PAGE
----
2017 National Hockey League All-Star Game

Professional ice hockey exhibition game
2017 NHL All-Star Game
2017 NHL All-Star Game logo.png
Staples Center 22, Los Angeles
January 29, 2017
Game onePacific 10 – 3 Central
Game twoMetropolitan 10 – 6 Atlantic
Game threeMetropolitan 4 – 3 Pacific

MVPWayne Simmonds
← 2016 2018 →

The 2017 National Hockey League All-Star Game was held at Staples Center in Los Angeles, home of the Los Angeles Kings on January 29, 2017 at 12:30pm PT. This was the third time that Los Angeles hosted the NHL All-Star Game and the first time since 2002.[1][2]

The Metropolitan All-Stars won the All-Star Game. The all-star game, which in the past has pitted Eastern Conference against Western Conference, North American against World players, or team captains who pick their teams, had its second straight year of a four-team, 3-on-3, single elimination format, with one team representing each of the league's four divisions. Wayne Simmonds of the Philadelphia Flyers was named the Most Valuable Player, scoring three goals in two games, including the game-winning goal in the championship game.


The 2017 All-Star Game continued to use the 3-on-3 tournament format successfully introduced in 2016, in which teams representing each of the NHL's four divisions (the Atlantic, Metropolitan, Central, and Pacific) played in a single-elimination tournament, with each game consisting of two 10-minute halves played 3-on-3 and going directly to a shootout if tied after 20 minutes.[3][4] The winning team, the Metropolitan All-Stars, split $1 million.

Skills Competition

The 2017 NHL All-Star Skills Competition was held on January 28, 2017. As with 2016, the event featured the Skills Challenge Relay, accuracy shooting, fastest skater, hardest shot, and shootout challenges. For 2017, the breakaway competition was dropped and replaced by a new event, the Four Line Challenge, in which four shooters from each team took shots at the goal from various positions on the ice.[5]

For the first time, the Skills Competition had a direct impact on the All-Star Game itself; the winning team was given the right to select their semi-final opponent during the tournament, and whether they would play in the first or second semifinal.[6]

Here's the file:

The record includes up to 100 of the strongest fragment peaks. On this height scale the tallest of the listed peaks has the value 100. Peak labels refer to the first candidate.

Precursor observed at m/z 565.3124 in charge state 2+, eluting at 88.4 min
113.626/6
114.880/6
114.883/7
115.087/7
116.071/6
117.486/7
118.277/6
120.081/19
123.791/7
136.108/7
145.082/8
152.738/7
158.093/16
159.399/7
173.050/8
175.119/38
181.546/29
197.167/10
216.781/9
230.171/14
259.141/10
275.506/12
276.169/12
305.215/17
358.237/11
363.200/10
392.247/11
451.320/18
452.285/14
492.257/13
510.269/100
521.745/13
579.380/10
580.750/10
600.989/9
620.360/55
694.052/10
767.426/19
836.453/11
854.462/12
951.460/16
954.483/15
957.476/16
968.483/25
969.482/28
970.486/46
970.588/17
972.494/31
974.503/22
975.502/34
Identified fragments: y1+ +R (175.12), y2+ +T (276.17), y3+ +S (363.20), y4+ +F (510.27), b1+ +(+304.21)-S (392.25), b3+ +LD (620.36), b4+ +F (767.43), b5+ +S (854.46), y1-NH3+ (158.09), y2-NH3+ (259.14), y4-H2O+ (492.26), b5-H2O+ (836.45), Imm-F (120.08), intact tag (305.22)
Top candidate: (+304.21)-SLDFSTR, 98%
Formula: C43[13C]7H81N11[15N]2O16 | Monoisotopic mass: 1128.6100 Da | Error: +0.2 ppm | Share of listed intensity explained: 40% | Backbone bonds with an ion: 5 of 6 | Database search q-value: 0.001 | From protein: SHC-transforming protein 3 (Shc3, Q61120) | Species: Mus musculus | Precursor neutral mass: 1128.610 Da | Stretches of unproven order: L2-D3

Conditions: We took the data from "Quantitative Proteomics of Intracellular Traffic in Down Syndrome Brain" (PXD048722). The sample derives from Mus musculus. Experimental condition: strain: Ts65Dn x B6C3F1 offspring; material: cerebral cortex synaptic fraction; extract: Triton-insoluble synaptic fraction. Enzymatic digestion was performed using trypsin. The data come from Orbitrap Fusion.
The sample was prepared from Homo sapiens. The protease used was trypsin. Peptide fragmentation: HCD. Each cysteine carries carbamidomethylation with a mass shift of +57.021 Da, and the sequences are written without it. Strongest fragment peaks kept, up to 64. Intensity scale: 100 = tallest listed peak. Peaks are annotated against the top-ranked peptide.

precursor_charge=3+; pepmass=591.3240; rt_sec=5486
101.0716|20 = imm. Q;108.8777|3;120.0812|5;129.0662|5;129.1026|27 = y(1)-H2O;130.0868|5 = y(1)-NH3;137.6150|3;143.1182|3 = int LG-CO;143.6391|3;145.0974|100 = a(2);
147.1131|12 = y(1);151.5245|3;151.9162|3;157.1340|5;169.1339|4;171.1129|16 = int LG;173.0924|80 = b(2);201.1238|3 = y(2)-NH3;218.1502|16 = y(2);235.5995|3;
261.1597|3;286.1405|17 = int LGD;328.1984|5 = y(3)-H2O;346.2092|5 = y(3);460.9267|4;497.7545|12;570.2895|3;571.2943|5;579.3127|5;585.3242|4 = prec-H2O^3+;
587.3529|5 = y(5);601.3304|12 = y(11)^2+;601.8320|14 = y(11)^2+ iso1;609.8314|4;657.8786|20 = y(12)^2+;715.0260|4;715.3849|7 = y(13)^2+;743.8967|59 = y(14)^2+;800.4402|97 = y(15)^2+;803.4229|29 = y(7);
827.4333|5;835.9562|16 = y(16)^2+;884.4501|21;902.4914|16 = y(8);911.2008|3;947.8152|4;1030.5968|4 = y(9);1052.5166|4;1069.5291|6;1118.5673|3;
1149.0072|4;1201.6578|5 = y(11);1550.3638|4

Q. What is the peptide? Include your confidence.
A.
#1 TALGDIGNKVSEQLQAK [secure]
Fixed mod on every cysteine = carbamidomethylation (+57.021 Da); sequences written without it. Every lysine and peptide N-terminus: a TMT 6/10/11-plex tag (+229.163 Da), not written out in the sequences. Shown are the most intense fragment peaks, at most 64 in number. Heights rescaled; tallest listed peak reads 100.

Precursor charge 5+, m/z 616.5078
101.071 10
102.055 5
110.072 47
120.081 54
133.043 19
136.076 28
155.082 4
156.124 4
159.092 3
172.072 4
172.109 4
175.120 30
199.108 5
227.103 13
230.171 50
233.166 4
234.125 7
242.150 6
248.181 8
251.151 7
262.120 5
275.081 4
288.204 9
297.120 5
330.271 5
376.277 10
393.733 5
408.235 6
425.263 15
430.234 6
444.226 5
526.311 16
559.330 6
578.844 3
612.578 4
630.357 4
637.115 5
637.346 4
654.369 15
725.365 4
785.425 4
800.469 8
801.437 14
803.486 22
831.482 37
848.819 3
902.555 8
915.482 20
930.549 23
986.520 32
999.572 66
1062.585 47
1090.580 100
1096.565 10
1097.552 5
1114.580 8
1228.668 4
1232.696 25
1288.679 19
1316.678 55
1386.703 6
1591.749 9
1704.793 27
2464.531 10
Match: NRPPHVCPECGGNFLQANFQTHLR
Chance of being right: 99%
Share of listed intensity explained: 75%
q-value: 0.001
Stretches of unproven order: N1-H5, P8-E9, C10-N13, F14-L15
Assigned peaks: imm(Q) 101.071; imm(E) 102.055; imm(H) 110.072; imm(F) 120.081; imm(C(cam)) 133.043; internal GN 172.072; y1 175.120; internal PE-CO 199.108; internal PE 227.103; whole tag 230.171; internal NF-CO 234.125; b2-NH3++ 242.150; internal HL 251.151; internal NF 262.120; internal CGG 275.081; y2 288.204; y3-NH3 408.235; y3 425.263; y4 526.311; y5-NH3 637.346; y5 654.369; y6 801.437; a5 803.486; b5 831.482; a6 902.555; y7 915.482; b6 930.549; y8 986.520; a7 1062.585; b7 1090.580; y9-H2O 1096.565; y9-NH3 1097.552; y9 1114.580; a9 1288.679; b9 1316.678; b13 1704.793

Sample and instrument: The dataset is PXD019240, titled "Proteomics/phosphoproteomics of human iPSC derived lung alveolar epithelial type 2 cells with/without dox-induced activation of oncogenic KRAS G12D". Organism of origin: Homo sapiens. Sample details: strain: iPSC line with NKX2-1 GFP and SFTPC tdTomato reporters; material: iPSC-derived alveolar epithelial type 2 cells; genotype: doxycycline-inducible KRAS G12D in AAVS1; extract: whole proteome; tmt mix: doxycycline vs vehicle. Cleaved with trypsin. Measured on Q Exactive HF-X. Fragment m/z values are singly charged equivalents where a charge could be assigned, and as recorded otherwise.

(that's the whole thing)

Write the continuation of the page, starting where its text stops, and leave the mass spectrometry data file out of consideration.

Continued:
The Atlantic Division won the competition with 9 points, Pacific Division with 7, Metropolitan Division with 5, and Central Division with 3.[7]


In an effort to avoid a repeat of the 2016 fan voting process, where journeyman John Scott won the fan vote and thus the right to play in the game, fans were given a predetermined ballot of players from whom to choose captains. On January 2, 2017, after weeks of fan voting, the four captains were announced by the NHL. Carey Price of the Montreal Canadiens was selected captain for the Atlantic Division. Sidney Crosby of the Pittsburgh Penguins was selected for the Metropolitan Division, with P. K. Subban of the Nashville Predators captaining the Central Division and Connor McDavid of the Edmonton Oilers captaining the Pacific Division respectively. [8]

The rest of the rosters were revealed on January 10, 2017, with each of the NHL's 30 teams being represented by at least one player at the time the rosters were announced. NHL rules that dictated that the head coach of the team with the highest points percentage in each of the four divisions through games of Tuesday, Jan. 10 – the halfway point of the regular season – would coach their respective divisions.[9] The head coaches selected were Michel Therrien (Montreal Canadiens) for the Atlantic Division, Bruce Boudreau (Minnesota Wild) for the Central Division, John Tortorella (Columbus Blue Jackets) for the Metropolitan Division, and Peter DeBoer (San Jose Sharks) for the Pacific Division.[10] Tortorella announced that he had to miss the game due to a family emergency and was replaced by Wayne Gretzky (who had not coached hockey since leaving the then-Phoenix Coyotes in 2009).[11][12]

Atlantic Division[10]
Head coach: Canada Michel Therrien, Montreal Canadiens
Nat. Player Team Pos. #
Canada Carey Price (C)[8] Montreal Canadiens G 31
Finland Tuukka Rask Boston Bruins G 40
Russia Nikita Kucherov Tampa Bay Lightning F 86
Canada Brad Marchand Boston Bruins F 63
United States Auston Matthews Toronto Maple Leafs F 34
Denmark Frans Nielsen Detroit Red Wings F 51
United States Kyle Okposo Buffalo Sabres F 21
United States Vincent Trocheck Florida Panthers F 21
Sweden Victor Hedman Tampa Bay Lightning D 77
Sweden Erik Karlsson Ottawa Senators D 65
Canada Shea Weber Montreal Canadiens D 6
Metropolitan Division[10]
Head coach: Canada Wayne Gretzky
Nat. Player Team Pos. #
Russia Sergei Bobrovsky Columbus Blue Jackets G 72
Canada Braden Holtby Washington Capitals G 70
Canada Sidney Crosby (C)[8] Pittsburgh Penguins F 87
Canada Taylor Hall New Jersey Devils F 9